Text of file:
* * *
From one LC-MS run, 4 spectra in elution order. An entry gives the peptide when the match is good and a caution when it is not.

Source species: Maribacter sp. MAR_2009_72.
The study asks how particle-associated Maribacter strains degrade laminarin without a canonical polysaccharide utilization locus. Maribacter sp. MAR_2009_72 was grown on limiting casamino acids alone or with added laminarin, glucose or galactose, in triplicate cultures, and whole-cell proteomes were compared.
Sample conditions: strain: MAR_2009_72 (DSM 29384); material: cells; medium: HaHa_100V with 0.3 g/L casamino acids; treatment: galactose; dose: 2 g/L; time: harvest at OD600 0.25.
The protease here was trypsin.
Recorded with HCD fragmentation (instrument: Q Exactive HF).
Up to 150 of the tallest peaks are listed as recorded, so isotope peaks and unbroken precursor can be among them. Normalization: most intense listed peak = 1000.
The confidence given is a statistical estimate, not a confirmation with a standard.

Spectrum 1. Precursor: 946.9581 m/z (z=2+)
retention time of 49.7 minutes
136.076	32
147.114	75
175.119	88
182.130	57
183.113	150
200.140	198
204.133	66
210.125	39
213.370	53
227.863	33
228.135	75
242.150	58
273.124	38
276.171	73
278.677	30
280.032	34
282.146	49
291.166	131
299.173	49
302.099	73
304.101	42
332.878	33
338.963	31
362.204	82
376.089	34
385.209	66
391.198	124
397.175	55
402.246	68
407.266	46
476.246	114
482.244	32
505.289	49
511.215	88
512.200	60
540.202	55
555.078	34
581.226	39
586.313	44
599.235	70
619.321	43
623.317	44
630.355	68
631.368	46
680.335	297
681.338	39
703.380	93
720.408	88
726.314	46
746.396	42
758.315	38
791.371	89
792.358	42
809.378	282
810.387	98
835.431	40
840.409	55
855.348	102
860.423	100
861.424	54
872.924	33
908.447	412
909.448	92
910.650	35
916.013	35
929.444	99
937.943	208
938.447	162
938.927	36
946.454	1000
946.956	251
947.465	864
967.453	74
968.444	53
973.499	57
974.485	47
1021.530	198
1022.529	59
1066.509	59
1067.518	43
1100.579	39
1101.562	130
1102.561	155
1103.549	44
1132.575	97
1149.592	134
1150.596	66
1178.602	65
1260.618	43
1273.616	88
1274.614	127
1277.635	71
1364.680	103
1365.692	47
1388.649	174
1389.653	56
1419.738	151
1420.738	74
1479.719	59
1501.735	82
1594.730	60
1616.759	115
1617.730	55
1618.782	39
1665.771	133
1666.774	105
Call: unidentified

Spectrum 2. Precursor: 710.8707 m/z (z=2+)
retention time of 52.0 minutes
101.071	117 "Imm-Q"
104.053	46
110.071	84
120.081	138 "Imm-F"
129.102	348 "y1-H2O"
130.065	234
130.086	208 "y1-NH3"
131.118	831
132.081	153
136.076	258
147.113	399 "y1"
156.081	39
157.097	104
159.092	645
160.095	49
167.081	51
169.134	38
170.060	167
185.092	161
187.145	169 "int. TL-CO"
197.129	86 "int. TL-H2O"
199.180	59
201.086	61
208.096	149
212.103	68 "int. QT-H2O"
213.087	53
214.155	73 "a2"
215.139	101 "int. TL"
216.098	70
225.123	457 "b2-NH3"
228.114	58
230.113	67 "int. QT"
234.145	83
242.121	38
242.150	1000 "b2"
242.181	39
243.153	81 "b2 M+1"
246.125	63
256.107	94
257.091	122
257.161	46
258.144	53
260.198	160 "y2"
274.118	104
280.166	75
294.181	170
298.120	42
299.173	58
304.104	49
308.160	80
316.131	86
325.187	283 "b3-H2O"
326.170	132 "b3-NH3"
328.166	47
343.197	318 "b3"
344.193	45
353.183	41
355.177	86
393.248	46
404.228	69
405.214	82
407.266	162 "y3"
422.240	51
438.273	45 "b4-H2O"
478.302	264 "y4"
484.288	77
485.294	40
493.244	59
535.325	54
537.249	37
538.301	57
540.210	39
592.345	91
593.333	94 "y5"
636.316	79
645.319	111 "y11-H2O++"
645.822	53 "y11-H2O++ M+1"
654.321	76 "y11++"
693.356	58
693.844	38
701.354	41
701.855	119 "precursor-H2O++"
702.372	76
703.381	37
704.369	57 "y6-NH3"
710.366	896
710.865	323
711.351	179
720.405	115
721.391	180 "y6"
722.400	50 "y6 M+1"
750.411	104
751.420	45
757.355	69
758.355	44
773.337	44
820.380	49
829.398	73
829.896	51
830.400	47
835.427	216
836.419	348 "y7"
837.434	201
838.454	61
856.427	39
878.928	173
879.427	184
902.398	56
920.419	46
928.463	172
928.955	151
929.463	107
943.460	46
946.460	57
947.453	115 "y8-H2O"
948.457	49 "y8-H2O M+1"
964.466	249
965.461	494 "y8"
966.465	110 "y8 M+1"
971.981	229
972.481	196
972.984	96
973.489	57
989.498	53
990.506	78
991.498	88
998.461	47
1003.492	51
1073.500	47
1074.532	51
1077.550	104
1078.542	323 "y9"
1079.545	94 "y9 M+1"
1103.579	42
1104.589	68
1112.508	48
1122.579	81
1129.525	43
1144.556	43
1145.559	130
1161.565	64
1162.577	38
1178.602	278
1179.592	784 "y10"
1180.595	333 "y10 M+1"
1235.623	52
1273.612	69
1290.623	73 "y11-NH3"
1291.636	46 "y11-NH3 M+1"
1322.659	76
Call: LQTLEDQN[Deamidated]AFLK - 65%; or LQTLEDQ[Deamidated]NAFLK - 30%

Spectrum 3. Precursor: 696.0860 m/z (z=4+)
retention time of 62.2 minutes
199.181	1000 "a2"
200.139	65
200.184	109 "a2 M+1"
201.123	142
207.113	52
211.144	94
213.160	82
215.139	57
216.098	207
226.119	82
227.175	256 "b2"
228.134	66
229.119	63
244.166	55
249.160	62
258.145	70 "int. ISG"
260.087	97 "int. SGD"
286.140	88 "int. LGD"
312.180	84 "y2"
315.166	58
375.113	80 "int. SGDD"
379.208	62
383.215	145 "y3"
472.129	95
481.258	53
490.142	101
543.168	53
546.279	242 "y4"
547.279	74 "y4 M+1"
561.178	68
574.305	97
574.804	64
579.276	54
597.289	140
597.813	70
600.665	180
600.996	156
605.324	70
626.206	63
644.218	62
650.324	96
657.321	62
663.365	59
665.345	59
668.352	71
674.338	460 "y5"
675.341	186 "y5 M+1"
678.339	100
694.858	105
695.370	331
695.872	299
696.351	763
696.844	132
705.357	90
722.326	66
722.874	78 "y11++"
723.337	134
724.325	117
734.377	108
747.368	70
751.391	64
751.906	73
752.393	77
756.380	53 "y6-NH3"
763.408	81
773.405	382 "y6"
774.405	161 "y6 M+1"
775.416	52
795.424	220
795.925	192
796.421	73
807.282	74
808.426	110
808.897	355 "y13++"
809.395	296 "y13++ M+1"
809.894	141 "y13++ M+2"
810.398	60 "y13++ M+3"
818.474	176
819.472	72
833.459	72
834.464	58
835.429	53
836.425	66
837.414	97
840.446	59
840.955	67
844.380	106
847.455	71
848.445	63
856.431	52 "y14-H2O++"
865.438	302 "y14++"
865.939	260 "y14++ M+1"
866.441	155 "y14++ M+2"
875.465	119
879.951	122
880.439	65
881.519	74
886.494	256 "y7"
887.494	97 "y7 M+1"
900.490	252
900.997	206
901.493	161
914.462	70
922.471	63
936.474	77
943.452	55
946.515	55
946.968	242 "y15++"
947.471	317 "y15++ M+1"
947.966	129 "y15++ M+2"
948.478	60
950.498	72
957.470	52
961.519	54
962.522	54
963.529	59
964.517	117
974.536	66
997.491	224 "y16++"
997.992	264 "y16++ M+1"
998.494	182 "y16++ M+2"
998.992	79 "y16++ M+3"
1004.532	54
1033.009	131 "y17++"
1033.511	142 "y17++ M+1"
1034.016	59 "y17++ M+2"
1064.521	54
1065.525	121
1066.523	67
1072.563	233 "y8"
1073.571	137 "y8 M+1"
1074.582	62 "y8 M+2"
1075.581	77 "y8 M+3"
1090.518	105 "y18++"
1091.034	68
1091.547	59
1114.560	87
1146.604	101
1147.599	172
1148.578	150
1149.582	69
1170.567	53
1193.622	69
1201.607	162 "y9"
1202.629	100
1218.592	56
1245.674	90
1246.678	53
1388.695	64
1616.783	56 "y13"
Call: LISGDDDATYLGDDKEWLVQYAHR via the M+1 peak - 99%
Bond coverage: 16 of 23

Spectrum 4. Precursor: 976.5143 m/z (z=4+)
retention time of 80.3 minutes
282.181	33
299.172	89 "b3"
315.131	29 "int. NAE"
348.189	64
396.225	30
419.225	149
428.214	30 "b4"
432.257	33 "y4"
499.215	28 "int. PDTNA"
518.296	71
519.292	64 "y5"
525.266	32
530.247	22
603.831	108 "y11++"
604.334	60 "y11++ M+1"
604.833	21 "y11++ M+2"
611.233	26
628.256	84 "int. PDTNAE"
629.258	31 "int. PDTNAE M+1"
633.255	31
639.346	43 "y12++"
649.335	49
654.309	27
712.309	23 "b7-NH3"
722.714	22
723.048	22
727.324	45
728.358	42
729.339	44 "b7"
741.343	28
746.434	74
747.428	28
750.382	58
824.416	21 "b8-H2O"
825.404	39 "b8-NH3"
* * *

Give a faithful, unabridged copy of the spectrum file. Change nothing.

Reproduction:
From one LC-MS run, 4 spectra in elution order. An entry gives the peptide when the match is good and a caution when it is not.

Source species: Maribacter sp. MAR_2009_72.
The study asks how particle-associated Maribacter strains degrade laminarin without a canonical polysaccharide utilization locus. Maribacter sp. MAR_2009_72 was grown on limiting casamino acids alone or with added laminarin, glucose or galactose, in triplicate cultures, and whole-cell proteomes were compared.
Sample conditions: strain: MAR_2009_72 (DSM 29384); material: cells; medium: HaHa_100V with 0.3 g/L casamino acids; treatment: galactose; dose: 2 g/L; time: harvest at OD600 0.25.
The protease here was trypsin.
Recorded with HCD fragmentation (instrument: Q Exactive HF).
Up to 150 of the tallest peaks are listed as recorded, so isotope peaks and unbroken precursor can be among them. Normalization: most intense listed peak = 1000.
The confidence given is a statistical estimate, not a confirmation with a standard.

Spectrum 1. Precursor: 946.9581 m/z (z=2+)
retention time of 49.7 minutes
136.076	32
147.114	75
175.119	88
182.130	57
183.113	150
200.140	198
204.133	66
210.125	39
213.370	53
227.863	33
228.135	75
242.150	58
273.124	38
276.171	73
278.677	30
280.032	34
282.146	49
291.166	131
299.173	49
302.099	73
304.101	42
332.878	33
338.963	31
362.204	82
376.089	34
385.209	66
391.198	124
397.175	55
402.246	68
407.266	46
476.246	114
482.244	32
505.289	49
511.215	88
512.200	60
540.202	55
555.078	34
581.226	39
586.313	44
599.235	70
619.321	43
623.317	44
630.355	68
631.368	46
680.335	297
681.338	39
703.380	93
720.408	88
726.314	46
746.396	42
758.315	38
791.371	89
792.358	42
809.378	282
810.387	98
835.431	40
840.409	55
855.348	102
860.423	100
861.424	54
872.924	33
908.447	412
909.448	92
910.650	35
916.013	35
929.444	99
937.943	208
938.447	162
938.927	36
946.454	1000
946.956	251
947.465	864
967.453	74
968.444	53
973.499	57
974.485	47
1021.530	198
1022.529	59
1066.509	59
1067.518	43
1100.579	39
1101.562	130
1102.561	155
1103.549	44
1132.575	97
1149.592	134
1150.596	66
1178.602	65
1260.618	43
1273.616	88
1274.614	127
1277.635	71
1364.680	103
1365.692	47
1388.649	174
1389.653	56
1419.738	151
1420.738	74
1479.719	59
1501.735	82
1594.730	60
1616.759	115
1617.730	55
1618.782	39
1665.771	133
1666.774	105
Call: unidentified

Spectrum 2. Precursor: 710.8707 m/z (z=2+)
retention time of 52.0 minutes
101.071	117 "Imm-Q"
104.053	46
110.071	84
120.081	138 "Imm-F"
129.102	348 "y1-H2O"
130.065	234
130.086	208 "y1-NH3"
131.118	831
132.081	153
136.076	258
147.113	399 "y1"
156.081	39
157.097	104
159.092	645
160.095	49
167.081	51
169.134	38
170.060	167
185.092	161
187.145	169 "int. TL-CO"
197.129	86 "int. TL-H2O"
199.180	59
201.086	61
208.096	149
212.103	68 "int. QT-H2O"
213.087	53
214.155	73 "a2"
215.139	101 "int. TL"
216.098	70
225.123	457 "b2-NH3"
228.114	58
230.113	67 "int. QT"
234.145	83
242.121	38
242.150	1000 "b2"
242.181	39
243.153	81 "b2 M+1"
246.125	63
256.107	94
257.091	122
257.161	46
258.144	53
260.198	160 "y2"
274.118	104
280.166	75
294.181	170
298.120	42
299.173	58
304.104	49
308.160	80
316.131	86
325.187	283 "b3-H2O"
326.170	132 "b3-NH3"
328.166	47
343.197	318 "b3"
344.193	45
353.183	41
355.177	86
393.248	46
404.228	69
405.214	82
407.266	162 "y3"
422.240	51
438.273	45 "b4-H2O"
478.302	264 "y4"
484.288	77
485.294	40
493.244	59
535.325	54
537.249	37
538.301	57
540.210	39
592.345	91
593.333	94 "y5"
636.316	79
645.319	111 "y11-H2O++"
645.822	53 "y11-H2O++ M+1"
654.321	76 "y11++"
693.356	58
693.844	38
701.354	41
701.855	119 "precursor-H2O++"
702.372	76
703.381	37
704.369	57 "y6-NH3"
710.366	896
710.865	323
711.351	179
720.405	115
721.391	180 "y6"
722.400	50 "y6 M+1"
750.411	104
751.420	45
757.355	69
758.355	44
773.337	44
820.380	49
829.398	73
829.896	51
830.400	47
835.427	216
836.419	348 "y7"
837.434	201
838.454	61
856.427	39
878.928	173
879.427	184
902.398	56
920.419	46
928.463	172
928.955	151
929.463	107
943.460	46
946.460	57
947.453	115 "y8-H2O"
948.457	49 "y8-H2O M+1"
964.466	249
965.461	494 "y8"
966.465	110 "y8 M+1"
971.981	229
972.481	196
972.984	96
973.489	57
989.498	53
990.506	78
991.498	88
998.461	47
1003.492	51
1073.500	47
1074.532	51
1077.550	104
1078.542	323 "y9"
1079.545	94 "y9 M+1"
1103.579	42
1104.589	68
1112.508	48
1122.579	81
1129.525	43
1144.556	43
1145.559	130
1161.565	64
1162.577	38
1178.602	278
1179.592	784 "y10"
1180.595	333 "y10 M+1"
1235.623	52
1273.612	69
1290.623	73 "y11-NH3"
1291.636	46 "y11-NH3 M+1"
1322.659	76
Call: LQTLEDQN[Deamidated]AFLK - 65%; or LQTLEDQ[Deamidated]NAFLK - 30%

Spectrum 3. Precursor: 696.0860 m/z (z=4+)
retention time of 62.2 minutes
199.181	1000 "a2"
200.139	65
200.184	109 "a2 M+1"
201.123	142
207.113	52
211.144	94
213.160	82
215.139	57
216.098	207
226.119	82
227.175	256 "b2"
228.134	66
229.119	63
244.166	55
249.160	62
258.145	70 "int. ISG"
260.087	97 "int. SGD"
286.140	88 "int. LGD"
312.180	84 "y2"
315.166	58
375.113	80 "int. SGDD"
379.208	62
383.215	145 "y3"
472.129	95
481.258	53
490.142	101
543.168	53
546.279	242 "y4"
547.279	74 "y4 M+1"
561.178	68
574.305	97
574.804	64
579.276	54
597.289	140
597.813	70
600.665	180
600.996	156
605.324	70
626.206	63
644.218	62
650.324	96
657.321	62
663.365	59
665.345	59
668.352	71
674.338	460 "y5"
675.341	186 "y5 M+1"
678.339	100
694.858	105
695.370	331
695.872	299
696.351	763
696.844	132
705.357	90
722.326	66
722.874	78 "y11++"
723.337	134
724.325	117
734.377	108
747.368	70
751.391	64
751.906	73
752.393	77
756.380	53 "y6-NH3"
763.408	81
773.405	382 "y6"
774.405	161 "y6 M+1"
775.416	52
795.424	220
795.925	192
796.421	73
807.282	74
808.426	110
808.897	355 "y13++"
809.395	296 "y13++ M+1"
809.894	141 "y13++ M+2"
810.398	60 "y13++ M+3"
818.474	176
819.472	72
833.459	72
834.464	58
835.429	53
836.425	66
837.414	97
840.446	59
840.955	67
844.380	106
847.455	71
848.445	63
856.431	52 "y14-H2O++"
865.438	302 "y14++"
865.939	260 "y14++ M+1"
866.441	155 "y14++ M+2"
875.465	119
879.951	122
880.439	65
881.519	74
886.494	256 "y7"
887.494	97 "y7 M+1"
900.490	252
900.997	206
901.493	161
914.462	70
922.471	63
936.474	77
943.452	55
946.515	55
946.968	242 "y15++"
947.471	317 "y15++ M+1"
947.966	129 "y15++ M+2"
948.478	60
950.498	72
957.470	52
961.519	54
962.522	54
963.529	59
964.517	117
974.536	66
997.491	224 "y16++"
997.992	264 "y16++ M+1"
998.494	182 "y16++ M+2"
998.992	79 "y16++ M+3"
1004.532	54
1033.009	131 "y17++"
1033.511	142 "y17++ M+1"
1034.016	59 "y17++ M+2"
1064.521	54
1065.525	121
1066.523	67
1072.563	233 "y8"
1073.571	137 "y8 M+1"
1074.582	62 "y8 M+2"
1075.581	77 "y8 M+3"
1090.518	105 "y18++"
1091.034	68
1091.547	59
1114.560	87
1146.604	101
1147.599	172
1148.578	150
1149.582	69
1170.567	53
1193.622	69
1201.607	162 "y9"
1202.629	100
1218.592	56
1245.674	90
1246.678	53
1388.695	64
1616.783	56 "y13"
Call: LISGDDDATYLGDDKEWLVQYAHR via the M+1 peak - 99%
Bond coverage: 16 of 23

Spectrum 4. Precursor: 976.5143 m/z (z=4+)
retention time of 80.3 minutes
282.181	33
299.172	89 "b3"
315.131	29 "int. NAE"
348.189	64
396.225	30
419.225	149
428.214	30 "b4"
432.257	33 "y4"
499.215	28 "int. PDTNA"
518.296	71
519.292	64 "y5"
525.266	32
530.247	22
603.831	108 "y11++"
604.334	60 "y11++ M+1"
604.833	21 "y11++ M+2"
611.233	26
628.256	84 "int. PDTNAE"
629.258	31 "int. PDTNAE M+1"
633.255	31
639.346	43 "y12++"
649.335	49
654.309	27
712.309	23 "b7-NH3"
722.714	22
723.048	22
727.324	45
728.358	42
729.339	44 "b7"
741.343	28
746.434	74
747.428	28
750.382	58
824.416	21 "b8-H2O"
825.404	39 "b8-NH3"